Finance ministry working with CBN to close exchange rates gap — Zainab Ahmed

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Zainab Ahmed, minister of finance, budget and national planning, says the fiscal authority ministry is working with the Central Bank of Nigeria (CBN) to close the gap between the official and unofficial exchange rates.

The national currency is changing for N411/$ at the official segment of the market and N570/$ at the parallel market.

Many believe the parallel market rate is a reflection of its true value.

Recall that Vice-President Yemi Osinbajo called on the CBN to allow the naira reflect the realities of the market.

Osinbajo had said the exchange rate is artificially low and deterring investors from bringing foreign exchange into the country.

While speaking during an interview with Bloomberg TV, on Friday, Ahmed said the government is focused on improving foreign exchange inflows.

She said that with the Dangote Refinery set to begin operation in 2022, the country would be able to save about 30% of its present current foreign exchange (forex) expenditure on imports.

She also said that the country would earn forex through petroleum product sales to foreign countries.

“It is our desire to be able to reduce the gap between the unofficial market rate and the official market rate. We are working with the central bank to do that,” she said.

“Again, what we have to do is to improve the sources of foreign exchange earnings. Right now, the predominant source is oil and gas.

“When oil and gas revenues are not coming as we projected or when we have huge expenditure in terms of subsidy, we have the problem of supply not being able to meet demand.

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“Like I explained earlier on, with a saving of up to 30 percent of forex expenditure with the removal of the need to buy PMS from out of the country, we will have more FX to meet demand.”

Also speaking on the surge in crude oil prices, Ahmed said: “The high price of oil means that we would be able to earn more revenue. At $85 per barrel is way above the $40 per barrel we have on our 2021 fiscal projections.”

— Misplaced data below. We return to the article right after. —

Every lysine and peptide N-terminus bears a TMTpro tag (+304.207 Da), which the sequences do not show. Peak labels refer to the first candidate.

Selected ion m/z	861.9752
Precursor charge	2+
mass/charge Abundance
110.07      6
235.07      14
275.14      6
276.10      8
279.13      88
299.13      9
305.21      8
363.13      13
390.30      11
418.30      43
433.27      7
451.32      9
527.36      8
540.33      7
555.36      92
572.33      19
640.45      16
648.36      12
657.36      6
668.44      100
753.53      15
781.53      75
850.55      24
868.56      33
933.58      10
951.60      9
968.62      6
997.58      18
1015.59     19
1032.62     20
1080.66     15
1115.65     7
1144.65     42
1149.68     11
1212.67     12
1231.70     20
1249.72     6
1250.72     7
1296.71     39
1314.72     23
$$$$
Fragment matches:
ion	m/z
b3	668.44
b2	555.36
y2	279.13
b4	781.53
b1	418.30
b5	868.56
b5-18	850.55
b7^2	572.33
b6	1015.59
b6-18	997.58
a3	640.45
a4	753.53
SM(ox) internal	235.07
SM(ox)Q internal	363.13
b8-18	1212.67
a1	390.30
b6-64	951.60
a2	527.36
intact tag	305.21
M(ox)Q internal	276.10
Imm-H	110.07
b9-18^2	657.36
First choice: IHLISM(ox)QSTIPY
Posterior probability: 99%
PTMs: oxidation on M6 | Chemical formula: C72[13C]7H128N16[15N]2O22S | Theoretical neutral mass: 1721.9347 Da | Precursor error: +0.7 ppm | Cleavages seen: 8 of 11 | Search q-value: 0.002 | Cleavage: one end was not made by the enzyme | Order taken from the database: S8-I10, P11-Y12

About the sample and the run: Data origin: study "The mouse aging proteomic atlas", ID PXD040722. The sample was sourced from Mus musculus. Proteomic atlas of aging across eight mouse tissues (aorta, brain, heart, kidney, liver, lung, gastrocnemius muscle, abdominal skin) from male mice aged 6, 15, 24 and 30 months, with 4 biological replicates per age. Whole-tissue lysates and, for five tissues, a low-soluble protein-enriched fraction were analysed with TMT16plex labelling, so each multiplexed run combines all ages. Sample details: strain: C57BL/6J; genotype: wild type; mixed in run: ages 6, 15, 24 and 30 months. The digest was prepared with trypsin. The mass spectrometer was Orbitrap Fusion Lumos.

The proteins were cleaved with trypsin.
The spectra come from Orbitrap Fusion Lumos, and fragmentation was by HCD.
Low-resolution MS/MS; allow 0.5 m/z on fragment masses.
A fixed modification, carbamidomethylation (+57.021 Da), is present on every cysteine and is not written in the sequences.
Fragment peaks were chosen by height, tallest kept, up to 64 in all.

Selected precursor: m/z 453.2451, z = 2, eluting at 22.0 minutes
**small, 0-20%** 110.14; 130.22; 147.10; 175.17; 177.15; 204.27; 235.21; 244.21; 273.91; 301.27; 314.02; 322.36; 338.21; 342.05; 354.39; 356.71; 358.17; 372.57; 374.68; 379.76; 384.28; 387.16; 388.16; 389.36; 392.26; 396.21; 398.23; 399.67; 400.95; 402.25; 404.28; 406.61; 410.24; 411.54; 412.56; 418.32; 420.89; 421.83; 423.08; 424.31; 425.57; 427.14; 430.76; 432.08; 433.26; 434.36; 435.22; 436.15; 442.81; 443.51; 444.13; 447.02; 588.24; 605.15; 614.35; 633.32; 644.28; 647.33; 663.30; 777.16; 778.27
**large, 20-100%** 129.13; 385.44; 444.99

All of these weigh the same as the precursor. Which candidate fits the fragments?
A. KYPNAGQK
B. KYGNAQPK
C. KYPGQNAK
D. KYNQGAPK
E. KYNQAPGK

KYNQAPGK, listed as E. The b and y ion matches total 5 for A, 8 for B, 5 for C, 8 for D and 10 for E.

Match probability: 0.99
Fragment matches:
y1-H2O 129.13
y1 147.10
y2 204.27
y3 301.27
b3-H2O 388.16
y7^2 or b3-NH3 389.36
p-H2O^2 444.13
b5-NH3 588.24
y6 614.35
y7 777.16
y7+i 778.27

“But we also have the challenge of having to buy petroleum products for use in-country, because we do not have functional refineries. So that eats into the revenues we would have otherwise realised.”

The minister noted that although revenues were growing, expenditure grew at a much faster rate.

“So, we do have a revenue problem. And we are working to curtail expenditure by being able to limit agencies’ expenditure to 50 percent of their revenues,” she said.

She blamed Nigeria’s high debt service to revenue ratio on the large expenditure base of the country.

“Our debt service to overall revenue is high because we have a very large expenditure base,” she added.

“We have a large proportion of our budget dedicated to payroll, and Mr President had decided from the beginning of his administration that we were not going to disengage staff.

“So, you have to pay salaries, you have to pay pensions. And also, we have to fund the other arms of government, which are the judiciary and the legislature.”

Given the success of the country’s last bond, the minister said the country could approach the foreign capital market again this year.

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